}

The second argument is split on several lines, because it's much more readable. Notice here that the argument contains SharpScript commands (beginning with a sharp symbol) and commands to be sent to the server. The lines not beginning with a sharp symbol (#) are sent as it to the server. This is the case for the line 3 (say I've done it!) for instance.

For readability, the second argument is indented a little on the right: Each command in this second argument stands 4 space on the right. This is not mandatory, it just makes things easier to understand. Since Python relies on indentation however, it might be a good thing to get used to it, regardless of its being necessary or not.

Frequent questions:

Flags

Some commands support flags: Flags are here to influence the behavior of a function in some way. The best example available at this time is the #say command we have seen. By default, it displays the provided text, sends it to the screen reader to be spoken, and to the Braille display to be displayed. There are three flags that control that:

  • "screen": Should the text be displayed on the screen (as if it were coming from the server)? If you don't change it, it's on by default.
  • "speech": Should the text be sent to the screen reader to be spoken aloud? Once again, if not changed, it's on.
  • "braille": Should the text be sent to the Braille display? Again, this flag is on by default.

You can change flags given to a command at the end of the SharpScript line (or instruction). To set a flag on, write its name after a plus sign (+). If you want to set this flag off, write its name after a minus sign (-).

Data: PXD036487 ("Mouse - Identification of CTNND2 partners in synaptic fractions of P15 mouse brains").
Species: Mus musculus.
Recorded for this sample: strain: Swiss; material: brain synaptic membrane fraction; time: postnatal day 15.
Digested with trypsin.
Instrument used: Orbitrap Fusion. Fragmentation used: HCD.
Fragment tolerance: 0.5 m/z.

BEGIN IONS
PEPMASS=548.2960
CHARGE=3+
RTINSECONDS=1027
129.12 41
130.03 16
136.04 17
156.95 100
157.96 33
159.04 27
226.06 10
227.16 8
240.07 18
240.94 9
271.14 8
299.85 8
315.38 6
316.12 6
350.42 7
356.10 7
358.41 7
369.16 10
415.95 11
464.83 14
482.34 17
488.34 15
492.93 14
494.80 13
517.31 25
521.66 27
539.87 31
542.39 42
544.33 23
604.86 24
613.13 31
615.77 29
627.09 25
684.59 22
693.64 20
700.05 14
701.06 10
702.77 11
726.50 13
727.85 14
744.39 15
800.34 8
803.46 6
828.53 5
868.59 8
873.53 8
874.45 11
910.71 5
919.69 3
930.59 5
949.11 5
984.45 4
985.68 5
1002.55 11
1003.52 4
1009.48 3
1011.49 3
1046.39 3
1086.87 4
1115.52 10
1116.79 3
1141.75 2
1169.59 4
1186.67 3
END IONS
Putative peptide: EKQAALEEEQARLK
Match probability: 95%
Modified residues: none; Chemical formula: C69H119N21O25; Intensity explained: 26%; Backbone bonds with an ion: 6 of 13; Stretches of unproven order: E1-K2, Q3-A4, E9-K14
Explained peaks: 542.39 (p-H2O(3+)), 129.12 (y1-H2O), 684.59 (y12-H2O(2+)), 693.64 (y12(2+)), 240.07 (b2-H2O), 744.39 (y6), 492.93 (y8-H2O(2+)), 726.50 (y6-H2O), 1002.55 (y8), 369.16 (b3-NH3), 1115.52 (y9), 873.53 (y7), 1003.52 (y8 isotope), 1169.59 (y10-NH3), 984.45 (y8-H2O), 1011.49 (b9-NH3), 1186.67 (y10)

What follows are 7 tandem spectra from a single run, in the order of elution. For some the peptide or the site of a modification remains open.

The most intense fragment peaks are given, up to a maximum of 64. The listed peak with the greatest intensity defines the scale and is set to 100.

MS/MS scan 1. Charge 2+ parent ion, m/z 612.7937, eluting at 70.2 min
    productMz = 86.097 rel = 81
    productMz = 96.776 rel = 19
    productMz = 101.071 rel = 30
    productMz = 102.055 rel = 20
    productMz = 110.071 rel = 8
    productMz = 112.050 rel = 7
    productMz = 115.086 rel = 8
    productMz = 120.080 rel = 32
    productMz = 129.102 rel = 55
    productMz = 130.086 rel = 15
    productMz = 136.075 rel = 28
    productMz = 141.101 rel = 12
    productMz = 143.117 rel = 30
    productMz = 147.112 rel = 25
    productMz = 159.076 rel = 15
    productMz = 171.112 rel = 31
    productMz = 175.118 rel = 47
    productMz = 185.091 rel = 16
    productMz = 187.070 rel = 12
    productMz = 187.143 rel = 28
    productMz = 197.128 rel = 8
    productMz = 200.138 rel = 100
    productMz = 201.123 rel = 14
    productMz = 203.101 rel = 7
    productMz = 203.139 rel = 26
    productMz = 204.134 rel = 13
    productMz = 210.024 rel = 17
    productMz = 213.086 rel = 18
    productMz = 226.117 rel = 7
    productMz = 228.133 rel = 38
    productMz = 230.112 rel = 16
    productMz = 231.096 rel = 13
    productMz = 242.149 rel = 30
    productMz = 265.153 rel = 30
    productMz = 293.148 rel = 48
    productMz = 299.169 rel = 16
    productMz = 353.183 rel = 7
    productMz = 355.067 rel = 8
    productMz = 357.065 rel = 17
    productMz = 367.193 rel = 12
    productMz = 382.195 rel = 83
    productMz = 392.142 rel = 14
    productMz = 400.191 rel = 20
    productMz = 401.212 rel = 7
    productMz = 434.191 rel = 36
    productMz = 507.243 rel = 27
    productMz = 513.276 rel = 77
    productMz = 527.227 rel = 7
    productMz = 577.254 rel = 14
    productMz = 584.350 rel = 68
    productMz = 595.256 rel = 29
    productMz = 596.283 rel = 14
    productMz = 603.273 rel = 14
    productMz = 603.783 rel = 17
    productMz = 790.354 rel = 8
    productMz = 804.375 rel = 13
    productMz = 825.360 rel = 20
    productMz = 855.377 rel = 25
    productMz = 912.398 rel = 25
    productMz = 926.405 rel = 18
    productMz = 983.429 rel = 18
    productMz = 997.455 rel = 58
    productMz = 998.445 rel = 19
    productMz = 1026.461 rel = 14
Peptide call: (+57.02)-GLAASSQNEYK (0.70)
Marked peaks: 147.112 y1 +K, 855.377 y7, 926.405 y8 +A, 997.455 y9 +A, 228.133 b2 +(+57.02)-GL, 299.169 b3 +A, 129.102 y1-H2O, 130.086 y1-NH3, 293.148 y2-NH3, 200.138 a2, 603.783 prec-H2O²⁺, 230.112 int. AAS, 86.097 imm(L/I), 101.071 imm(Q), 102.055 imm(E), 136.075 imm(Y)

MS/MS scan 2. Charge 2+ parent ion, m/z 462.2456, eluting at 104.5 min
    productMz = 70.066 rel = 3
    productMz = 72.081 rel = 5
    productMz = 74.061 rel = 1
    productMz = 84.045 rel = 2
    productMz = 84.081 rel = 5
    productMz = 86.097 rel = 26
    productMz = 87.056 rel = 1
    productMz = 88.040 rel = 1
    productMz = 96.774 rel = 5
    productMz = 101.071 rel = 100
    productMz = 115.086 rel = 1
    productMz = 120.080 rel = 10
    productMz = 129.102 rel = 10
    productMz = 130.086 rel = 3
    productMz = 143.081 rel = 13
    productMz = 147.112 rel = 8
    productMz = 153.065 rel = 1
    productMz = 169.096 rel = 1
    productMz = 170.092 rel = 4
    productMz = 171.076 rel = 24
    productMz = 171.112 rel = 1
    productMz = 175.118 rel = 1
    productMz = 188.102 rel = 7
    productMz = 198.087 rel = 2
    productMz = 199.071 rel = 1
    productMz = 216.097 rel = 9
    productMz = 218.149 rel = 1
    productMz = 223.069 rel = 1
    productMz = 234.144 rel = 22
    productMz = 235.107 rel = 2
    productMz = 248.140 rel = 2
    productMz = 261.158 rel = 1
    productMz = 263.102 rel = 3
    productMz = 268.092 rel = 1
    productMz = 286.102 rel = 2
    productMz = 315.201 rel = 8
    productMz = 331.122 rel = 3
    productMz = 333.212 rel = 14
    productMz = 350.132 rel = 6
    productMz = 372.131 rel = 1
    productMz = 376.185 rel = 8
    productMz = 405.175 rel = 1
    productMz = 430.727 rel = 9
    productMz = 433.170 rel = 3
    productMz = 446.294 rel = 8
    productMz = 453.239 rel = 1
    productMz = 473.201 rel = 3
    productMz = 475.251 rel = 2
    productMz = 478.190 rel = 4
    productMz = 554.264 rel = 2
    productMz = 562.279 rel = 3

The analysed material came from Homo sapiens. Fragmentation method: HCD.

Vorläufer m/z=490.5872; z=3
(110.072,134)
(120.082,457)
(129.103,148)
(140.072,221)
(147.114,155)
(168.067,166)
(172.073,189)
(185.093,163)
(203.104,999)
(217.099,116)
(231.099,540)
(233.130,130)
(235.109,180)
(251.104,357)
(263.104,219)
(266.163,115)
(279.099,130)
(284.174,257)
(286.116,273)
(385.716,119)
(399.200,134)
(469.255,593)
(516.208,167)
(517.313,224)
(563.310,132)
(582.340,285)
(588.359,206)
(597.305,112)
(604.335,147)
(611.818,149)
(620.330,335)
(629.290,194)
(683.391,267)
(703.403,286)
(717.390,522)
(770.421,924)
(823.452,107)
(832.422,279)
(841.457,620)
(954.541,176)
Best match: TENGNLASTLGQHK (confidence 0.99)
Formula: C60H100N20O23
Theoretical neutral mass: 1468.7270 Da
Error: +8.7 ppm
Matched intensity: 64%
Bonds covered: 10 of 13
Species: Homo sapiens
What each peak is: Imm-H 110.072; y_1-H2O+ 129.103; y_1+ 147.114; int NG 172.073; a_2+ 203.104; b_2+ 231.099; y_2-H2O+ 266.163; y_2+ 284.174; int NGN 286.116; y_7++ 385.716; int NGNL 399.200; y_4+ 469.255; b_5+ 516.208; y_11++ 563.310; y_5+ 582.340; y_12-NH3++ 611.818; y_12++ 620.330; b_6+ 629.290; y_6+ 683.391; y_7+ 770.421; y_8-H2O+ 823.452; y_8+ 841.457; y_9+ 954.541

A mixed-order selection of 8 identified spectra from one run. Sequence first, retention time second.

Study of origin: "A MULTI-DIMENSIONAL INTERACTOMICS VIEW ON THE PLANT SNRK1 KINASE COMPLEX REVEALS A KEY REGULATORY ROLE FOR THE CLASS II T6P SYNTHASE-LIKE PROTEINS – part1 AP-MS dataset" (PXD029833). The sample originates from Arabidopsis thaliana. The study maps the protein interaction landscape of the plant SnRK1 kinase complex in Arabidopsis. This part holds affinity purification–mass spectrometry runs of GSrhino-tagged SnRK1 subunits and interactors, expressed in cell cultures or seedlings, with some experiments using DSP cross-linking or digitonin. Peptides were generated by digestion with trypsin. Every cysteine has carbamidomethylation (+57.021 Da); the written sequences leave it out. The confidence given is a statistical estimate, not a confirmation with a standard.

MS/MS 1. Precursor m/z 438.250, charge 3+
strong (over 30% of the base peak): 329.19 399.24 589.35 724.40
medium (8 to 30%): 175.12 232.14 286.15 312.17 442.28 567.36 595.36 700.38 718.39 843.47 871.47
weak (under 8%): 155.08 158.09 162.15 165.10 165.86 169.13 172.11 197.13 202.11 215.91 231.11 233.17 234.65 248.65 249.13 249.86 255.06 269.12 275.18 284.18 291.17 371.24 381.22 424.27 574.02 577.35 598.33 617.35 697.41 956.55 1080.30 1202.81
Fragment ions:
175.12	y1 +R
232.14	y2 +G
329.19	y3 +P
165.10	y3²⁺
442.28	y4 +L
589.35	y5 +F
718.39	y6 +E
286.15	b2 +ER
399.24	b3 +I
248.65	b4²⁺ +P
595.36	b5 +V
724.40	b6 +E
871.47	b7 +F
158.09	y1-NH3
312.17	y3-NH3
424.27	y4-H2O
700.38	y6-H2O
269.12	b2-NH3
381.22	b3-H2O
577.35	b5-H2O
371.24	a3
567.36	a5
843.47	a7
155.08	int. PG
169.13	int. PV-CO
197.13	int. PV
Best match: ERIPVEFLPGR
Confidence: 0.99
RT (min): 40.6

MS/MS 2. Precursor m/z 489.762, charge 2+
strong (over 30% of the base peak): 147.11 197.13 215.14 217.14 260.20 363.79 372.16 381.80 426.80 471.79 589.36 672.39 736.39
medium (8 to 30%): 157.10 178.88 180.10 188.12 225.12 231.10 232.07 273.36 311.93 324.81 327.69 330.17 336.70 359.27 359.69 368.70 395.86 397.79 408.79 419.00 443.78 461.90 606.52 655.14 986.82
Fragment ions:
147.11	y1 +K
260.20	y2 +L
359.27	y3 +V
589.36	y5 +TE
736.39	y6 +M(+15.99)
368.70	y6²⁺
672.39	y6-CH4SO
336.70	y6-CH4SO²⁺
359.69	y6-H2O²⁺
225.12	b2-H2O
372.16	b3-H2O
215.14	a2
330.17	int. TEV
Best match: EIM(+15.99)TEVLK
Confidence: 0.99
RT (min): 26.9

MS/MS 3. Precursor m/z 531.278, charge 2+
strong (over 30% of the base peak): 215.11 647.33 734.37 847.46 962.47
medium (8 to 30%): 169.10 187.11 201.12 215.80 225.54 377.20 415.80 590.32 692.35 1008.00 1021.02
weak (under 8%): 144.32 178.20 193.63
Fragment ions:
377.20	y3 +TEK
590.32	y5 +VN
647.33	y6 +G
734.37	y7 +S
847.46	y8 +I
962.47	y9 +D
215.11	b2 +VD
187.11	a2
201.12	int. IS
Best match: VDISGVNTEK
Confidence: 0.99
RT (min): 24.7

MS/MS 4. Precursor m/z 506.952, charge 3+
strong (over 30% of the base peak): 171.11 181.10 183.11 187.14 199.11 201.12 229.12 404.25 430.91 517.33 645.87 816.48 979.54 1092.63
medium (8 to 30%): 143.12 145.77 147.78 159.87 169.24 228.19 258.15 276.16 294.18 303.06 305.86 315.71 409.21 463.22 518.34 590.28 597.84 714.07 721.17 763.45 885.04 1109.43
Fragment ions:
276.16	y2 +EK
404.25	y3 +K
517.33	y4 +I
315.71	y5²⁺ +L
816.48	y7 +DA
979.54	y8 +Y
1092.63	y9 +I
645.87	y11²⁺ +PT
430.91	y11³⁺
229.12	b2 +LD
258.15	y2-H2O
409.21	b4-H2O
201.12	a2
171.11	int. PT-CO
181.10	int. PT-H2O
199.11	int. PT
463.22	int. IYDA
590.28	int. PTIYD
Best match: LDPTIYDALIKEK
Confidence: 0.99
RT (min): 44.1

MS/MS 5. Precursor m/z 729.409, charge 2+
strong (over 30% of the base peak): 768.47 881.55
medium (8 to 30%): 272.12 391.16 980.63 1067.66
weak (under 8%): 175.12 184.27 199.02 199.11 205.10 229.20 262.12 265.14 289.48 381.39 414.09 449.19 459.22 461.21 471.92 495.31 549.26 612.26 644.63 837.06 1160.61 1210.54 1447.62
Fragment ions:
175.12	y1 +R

#say {I don't want it to be displayed.} -screen

#say {And that shouldn't be spoken nor displayed in Braille.} -speech -braille

#say {This may be displayed on screen and on the Braille display.} +screen -speech +braille

Notice that the flags "screen" and "braille" are not necessary in the last example: Both are on by default. This example is here to illustrate the syntax.

Embedding Python into SharpScript

Sometimes, what we want to do is a bit too complex in SharpScript. It's possible to extend its syntax and bring new commands into it, but it's better to keep it simple and to learn to do more complex things with Python, which is a highly-readable language without few limitations. It's still a good thing to keep your script readable, not only for you (although it might be handy, should you modify it), but to potential users.

To add Python code, use the syntax for long arguments (with braces), but after the left brace, add a plus sign (+). This tells the client that what follows between the braces isn't SharpScript, but Python code.

If we want to write a script that plays different sounds depending on the XP we receive, we might do it that way:


#trigger {You received {xp} XP.} {+

    # The 'xp' variable contains the received XP

    # It might be a number, but we have to convert it

    if xp.isdigit():

        if xp > 200:

            play("victory.wav")

        elif xp > 100:

            play("notbad.wav")

        elif xp > 10:

            play("notalot.wav")

}

This trigger will wait for the line "You received *** XP." and will put whatever XP in the 'xp' variable, before passing it to the Python script. The Python script will convert the XP (if it's a number) and will play a different sound:

  • If the received XP is over 200, it will play "victory.wav".
  • If it's between 100 and 200, it will play "notbad.wav".
  • If it's between 10 and 100, it will play "notalot.wav".

Notice that nothing happens if you receive less than 10 XP in this example.

It's very useful to embed Python code into SharpScript that way. It makes for clear and readable scripts that are almost limitless. Keep the indentation in this example, as it will be used by Python to determine blocks.

Frequent questions: